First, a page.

By all accounts the Napo Lobby at Parliament yesterday went well with over 270 members packed into two committee rooms along with 40 MP’s and Peers. It would seem there’s still some scope for the parliamentary process to cause trouble for the minister Chris Grayling in the coming weeks.
I notice Sadiq Khan, Labour Shadow Secretary of State, has written to both Margaret Hodge and Sir Alan Beith, respective chairs of the Public Accounts Committee and Justice Affairs Committee, encouraging them to urgently scrutinise Grayling’s dangerous and ill-thought-out TR proposals.
I’m not sure how his welcome speech went down with delegates down the road at the QEII conference centre, but I see one delegate was moved to tweet somewhat sardonically:-
“Congress, the probation service is effective and cost effective…so I thought I’d privatise it and sell to those with a record of failing”
Joe Kuipers felt the minister was in rather a hurry to make his speech and get off back to the Commons, but I notice he couldn’t avoid David Masterson, deputy chair of Greater London Napo branch, who button-holed him outside and apparently got him to state that “probation didn’t need saving”.
For those who are possibly pondering the following question:-
So what of Mr Grayling himself, does his background and character suggest a man who can be trusted to oversee what on any view represents a new frontier in the boundary between public and private sectors in criminal justice and affecting more than 240,000 supervisees?
The answer can be found here on a blog post entitled ’Chris Grayling : attack dog with lemming tendencies’.
Meanwhile, the whole TR omnishambles seems to roll on relentlessly with G4S advertising for a Head of Operations (Rehabilitation Services) at £85,000, clearly indicating that they are confident of winning significant probation contracts, SFO enquiry notwithstanding. I notice Frances Crook of the Howard League has been told the enquiry hasn’t even started yet. I wonder why?
This blog post by Simon Bastow on the LSE website picks up on the damning HMI report on HMP Oakwood mentioned yesterday. This new prison, run by G4S, yet again demonstrates significant problems with inexperienced (cheap) staff and the author sees similar issues likely to feature with the TR contracts:-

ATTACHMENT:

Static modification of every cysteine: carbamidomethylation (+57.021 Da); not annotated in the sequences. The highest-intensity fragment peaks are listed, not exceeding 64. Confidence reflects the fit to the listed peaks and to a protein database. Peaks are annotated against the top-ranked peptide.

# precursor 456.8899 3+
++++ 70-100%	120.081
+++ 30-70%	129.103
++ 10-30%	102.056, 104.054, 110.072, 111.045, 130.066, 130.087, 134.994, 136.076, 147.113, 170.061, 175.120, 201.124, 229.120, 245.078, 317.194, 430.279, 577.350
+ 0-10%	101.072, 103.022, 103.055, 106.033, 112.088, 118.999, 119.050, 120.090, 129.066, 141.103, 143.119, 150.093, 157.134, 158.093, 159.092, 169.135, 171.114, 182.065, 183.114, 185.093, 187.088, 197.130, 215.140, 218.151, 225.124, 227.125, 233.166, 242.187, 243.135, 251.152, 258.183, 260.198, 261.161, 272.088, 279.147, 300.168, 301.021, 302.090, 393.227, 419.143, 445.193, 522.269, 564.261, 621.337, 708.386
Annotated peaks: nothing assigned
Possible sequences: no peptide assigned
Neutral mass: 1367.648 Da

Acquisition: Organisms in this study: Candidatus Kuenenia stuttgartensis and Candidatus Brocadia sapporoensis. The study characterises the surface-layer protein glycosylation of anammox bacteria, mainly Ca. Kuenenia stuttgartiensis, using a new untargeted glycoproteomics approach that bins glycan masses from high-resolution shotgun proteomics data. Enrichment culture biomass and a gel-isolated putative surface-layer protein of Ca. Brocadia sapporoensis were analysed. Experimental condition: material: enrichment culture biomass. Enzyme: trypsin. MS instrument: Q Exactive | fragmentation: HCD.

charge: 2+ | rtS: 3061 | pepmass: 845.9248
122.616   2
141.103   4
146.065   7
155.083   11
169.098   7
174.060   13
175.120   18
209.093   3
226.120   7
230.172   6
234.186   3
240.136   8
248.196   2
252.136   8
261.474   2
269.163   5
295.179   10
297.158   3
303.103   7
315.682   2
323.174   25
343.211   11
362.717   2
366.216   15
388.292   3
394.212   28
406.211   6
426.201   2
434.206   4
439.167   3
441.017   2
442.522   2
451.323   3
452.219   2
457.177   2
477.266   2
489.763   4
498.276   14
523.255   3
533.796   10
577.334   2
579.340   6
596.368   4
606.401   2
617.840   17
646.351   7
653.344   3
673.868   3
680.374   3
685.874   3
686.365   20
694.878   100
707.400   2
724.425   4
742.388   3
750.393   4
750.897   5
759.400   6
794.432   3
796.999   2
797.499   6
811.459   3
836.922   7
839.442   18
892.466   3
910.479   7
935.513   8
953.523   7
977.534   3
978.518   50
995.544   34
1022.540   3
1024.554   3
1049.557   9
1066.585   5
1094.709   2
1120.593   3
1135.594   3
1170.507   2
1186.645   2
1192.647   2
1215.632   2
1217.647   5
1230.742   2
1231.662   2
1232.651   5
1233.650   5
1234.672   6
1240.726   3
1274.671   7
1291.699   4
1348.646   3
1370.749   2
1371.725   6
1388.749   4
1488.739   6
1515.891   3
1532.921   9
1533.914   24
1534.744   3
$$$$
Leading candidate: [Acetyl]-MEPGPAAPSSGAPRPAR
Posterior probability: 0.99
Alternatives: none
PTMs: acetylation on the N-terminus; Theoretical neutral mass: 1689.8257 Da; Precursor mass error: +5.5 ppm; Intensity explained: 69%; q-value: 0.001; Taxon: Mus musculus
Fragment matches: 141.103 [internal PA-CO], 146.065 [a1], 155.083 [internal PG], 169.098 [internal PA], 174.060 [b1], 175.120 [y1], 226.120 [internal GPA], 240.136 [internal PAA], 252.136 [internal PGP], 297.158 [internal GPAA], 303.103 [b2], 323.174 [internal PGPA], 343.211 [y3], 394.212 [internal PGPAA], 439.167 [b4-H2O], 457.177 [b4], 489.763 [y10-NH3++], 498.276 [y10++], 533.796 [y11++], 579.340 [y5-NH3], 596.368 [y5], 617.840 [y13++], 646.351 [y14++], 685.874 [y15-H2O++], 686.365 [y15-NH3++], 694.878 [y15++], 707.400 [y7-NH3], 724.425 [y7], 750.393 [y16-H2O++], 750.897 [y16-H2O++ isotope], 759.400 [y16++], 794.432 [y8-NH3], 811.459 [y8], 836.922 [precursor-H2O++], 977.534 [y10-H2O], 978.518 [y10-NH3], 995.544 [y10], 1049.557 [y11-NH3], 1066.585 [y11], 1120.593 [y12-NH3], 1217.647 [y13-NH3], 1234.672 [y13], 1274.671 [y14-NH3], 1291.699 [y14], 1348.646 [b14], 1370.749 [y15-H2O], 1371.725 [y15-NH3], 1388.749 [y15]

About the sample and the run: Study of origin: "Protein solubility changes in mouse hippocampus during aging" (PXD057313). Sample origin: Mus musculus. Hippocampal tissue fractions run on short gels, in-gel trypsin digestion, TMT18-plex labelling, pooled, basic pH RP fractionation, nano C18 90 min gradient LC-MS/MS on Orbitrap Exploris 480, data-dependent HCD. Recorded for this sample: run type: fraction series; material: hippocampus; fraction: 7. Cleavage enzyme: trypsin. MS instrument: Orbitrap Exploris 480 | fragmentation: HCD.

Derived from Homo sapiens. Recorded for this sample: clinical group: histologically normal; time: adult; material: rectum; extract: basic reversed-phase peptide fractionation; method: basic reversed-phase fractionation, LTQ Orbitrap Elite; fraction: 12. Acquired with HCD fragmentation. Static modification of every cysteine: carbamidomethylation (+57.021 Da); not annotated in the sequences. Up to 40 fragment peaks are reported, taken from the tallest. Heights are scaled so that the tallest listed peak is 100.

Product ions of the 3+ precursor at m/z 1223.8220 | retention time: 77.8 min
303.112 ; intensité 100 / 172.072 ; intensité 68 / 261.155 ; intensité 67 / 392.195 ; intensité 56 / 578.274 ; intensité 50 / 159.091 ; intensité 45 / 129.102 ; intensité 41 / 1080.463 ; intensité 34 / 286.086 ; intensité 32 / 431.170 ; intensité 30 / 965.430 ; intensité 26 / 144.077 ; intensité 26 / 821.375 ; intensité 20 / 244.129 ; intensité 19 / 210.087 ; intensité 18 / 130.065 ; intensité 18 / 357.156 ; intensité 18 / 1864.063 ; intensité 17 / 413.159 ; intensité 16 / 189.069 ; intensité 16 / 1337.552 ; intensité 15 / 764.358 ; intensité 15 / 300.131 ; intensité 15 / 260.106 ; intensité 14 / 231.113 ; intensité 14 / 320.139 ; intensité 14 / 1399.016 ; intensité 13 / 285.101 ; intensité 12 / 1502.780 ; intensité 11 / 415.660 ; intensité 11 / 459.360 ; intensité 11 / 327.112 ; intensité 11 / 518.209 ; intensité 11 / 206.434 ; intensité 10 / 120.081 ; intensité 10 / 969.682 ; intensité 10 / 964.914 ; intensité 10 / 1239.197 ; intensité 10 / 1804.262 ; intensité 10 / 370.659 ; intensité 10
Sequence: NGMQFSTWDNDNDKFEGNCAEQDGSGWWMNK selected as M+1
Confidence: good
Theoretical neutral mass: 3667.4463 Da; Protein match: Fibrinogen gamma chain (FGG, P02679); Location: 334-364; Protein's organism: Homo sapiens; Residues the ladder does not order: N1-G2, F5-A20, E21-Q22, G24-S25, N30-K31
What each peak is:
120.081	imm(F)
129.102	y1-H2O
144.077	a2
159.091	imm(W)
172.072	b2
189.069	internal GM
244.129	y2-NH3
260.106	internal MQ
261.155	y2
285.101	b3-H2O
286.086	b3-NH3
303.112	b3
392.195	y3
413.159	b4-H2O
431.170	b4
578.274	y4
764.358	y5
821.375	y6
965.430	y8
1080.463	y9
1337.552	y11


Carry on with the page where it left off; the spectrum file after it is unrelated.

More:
More broadly, there are important lessons for government’s radical plans to open up the provision of probation services to the private and third sector. Radical reform may be fine in and of itself, but to do so without allowing existing public sector probation trusts to submit applications to run services (either unilaterally or in collaboration with private or third sector organizations) runs the risks of exactly the same type of large-scale experience-deficit problems occurring. Government has announced funding to support mutual bids from public sector staff, but it not clear what kind of impact this will have in competition with large and well-organized private/third sector offers.
So to expect these brand new and large-scale regional probation contracts to go from scratch to high impact is naïve. But to do so while at the same time actively side-lining a vast wealth of actual existing probation experience across a whole public sector system seems to risk the same kinds of problems down the line.
Just in case there is still any doubt as to what happens when public services are privatised, I see that the French catering firm Sodexo have just announced 200 redundancies at HMP Northumberland. They are due to take over the running of this establishment in December, which is actually the result of amalgamating the former HMP’s Acklington and Castington.
Finally, according to this piece on the Third Sector website, the initial enthusiasm by charities and other third sector organisations in wanting to bid for probation work seems to be waning:-
Clive Martin, director of Clinks, said he was pleased by the level of not-for-profit involvement in the programme, but was cautious about whether sector organisations would find themselves with the capacity to bid for prime provider contracts.
“At the moment there isn’t much detail,” he said. “We aren’t sure that the high level of interest will lead to anything. At the moment all you have to do is tick a box to say that you’re interested. You don’t have to meet any criteria.
“The detail is so vague that there’s little understanding of the risk capacity or scale required. So the drop-out rate of sector organisations might prove to be quite high.
“I’m hopeful, but not certain, that sector organisations will win some prime contracts. I’m not sure whether they’ll be existing organisations or spin-outs from the probation trusts.
Courtesy of Jim Brown at On Probation Blog